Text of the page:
Teenage girls risking health by not consuming enough vitamins and mineralsFri, 22/07/2011 - 3:44pm
New government data(1) has shown a substantial proportion of girls aged 11-18 years are risking their health with intake of minerals well below the Lower Reference Nutrient Intake (LRNI), together with consuming low levels of vitamins.
The National Diet and Nutrition Survey (NDNS) found 44 per cent of girls aged 11-18 years and 22 per cent of women aged 19-64 years had mean iron intakes of below the LRNI. Teenage girls are also only eating half their recommended portions of fruit and vegetables.
The NDNS is a continuous cross-sectional survey, designed to assess the diet, nutrient intake and nutritional status of the general population aged 18 months upwards living in private households in the UK. The NDNS involves an interview, a four-day dietary diary and blood and urine samples.
Furthermore, the results revealed mean intakes of magnesium, potassium, zinc and selenium were below the Reference Nutrient Intake (RNI) for children with 50 per cent of teenage girls having magnesium intake below the LRNI. Mean intakes of vitamin D were lower across most age and sex groups, adding to the ongoing deficiency.
Maureen Strong, senior nutritionist with the Agriculture and Horticulture Development Board, said: “This new data re-confirms that a significant proportion of teenage girls are compromising their health by having a restrictive intake of iron in their diet. By limiting their consumption of foods rich in iron such as red meat they are doubly disadvantaging themselves. Having a low iron status can cause anaemia and one of the symptoms of this is fatigue which in turn limits cognitive function, maybe affecting important examinations.”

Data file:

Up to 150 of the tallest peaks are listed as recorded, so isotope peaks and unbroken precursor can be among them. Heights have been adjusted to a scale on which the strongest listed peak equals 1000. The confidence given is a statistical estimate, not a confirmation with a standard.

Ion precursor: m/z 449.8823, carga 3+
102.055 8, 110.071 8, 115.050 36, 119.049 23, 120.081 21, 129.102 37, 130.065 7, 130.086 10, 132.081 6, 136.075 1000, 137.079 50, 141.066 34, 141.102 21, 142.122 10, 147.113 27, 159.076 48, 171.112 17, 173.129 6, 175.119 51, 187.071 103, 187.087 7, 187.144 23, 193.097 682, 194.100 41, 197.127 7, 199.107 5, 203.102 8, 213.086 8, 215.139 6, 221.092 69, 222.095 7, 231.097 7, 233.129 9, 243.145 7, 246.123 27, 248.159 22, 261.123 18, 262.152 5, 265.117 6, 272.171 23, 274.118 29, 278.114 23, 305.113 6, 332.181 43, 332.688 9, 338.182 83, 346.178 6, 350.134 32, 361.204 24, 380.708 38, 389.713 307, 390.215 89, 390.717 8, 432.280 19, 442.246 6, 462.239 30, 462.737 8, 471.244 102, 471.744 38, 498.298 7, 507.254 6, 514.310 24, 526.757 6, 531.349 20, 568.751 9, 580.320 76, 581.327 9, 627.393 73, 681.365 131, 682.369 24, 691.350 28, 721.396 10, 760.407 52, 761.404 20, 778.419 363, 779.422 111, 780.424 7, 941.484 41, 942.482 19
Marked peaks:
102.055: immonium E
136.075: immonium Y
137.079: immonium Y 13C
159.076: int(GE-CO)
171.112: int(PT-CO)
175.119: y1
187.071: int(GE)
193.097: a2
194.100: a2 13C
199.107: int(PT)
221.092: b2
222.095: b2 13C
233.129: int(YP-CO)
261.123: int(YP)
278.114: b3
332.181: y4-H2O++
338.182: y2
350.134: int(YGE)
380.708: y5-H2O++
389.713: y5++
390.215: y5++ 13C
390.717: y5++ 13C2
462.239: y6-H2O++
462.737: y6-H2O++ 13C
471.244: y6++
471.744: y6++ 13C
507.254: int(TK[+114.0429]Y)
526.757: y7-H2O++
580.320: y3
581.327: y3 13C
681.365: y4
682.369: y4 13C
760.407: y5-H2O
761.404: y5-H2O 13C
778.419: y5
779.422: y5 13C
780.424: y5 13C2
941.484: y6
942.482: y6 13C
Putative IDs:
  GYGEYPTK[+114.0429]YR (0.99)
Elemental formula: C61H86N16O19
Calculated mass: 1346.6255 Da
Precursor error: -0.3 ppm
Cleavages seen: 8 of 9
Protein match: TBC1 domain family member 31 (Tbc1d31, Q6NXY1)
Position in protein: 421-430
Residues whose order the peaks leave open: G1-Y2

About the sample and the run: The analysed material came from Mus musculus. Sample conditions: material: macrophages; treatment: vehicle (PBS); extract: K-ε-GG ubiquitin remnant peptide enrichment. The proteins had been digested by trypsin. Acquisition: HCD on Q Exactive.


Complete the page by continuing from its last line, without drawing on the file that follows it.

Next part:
Most people in the UK obtain the majority of their vitamin D by exposure of skin to sunlight(2). Low vitamin D levels are now common in the UK and many do not obtain enough vitamin D through sunlight exposure. As there are few dietary sources of vitamin D(3), red meat plays an important part of your diet as it contains easily utilised vitamin D.
For more information and advice on the role of meat in your diet please go to meatandhealth.redmeatinfo.com/health-professionals/red-meat-factsheets
(1) B Bates, A Lennox, C Bates, G Swan. National Diet and Nutrition Survey: Headline results from Years 1 and 2 (combined) of the Rolling Programme (2008/2009 – 2009/10). Department of Health and Food Standards Agency.
(2) Department of Health (1998). Nutrition and Bone Health; with particular reference to calcium and vitamin D. 49. London: The Stationery Office.
(3) SACN (Scientific Advisory Committee on Nutrition). (2007). “Update on vitamin D: Position Statement by the Scientific Advisory Committee on Nutrition.” Retrieved July, 2010.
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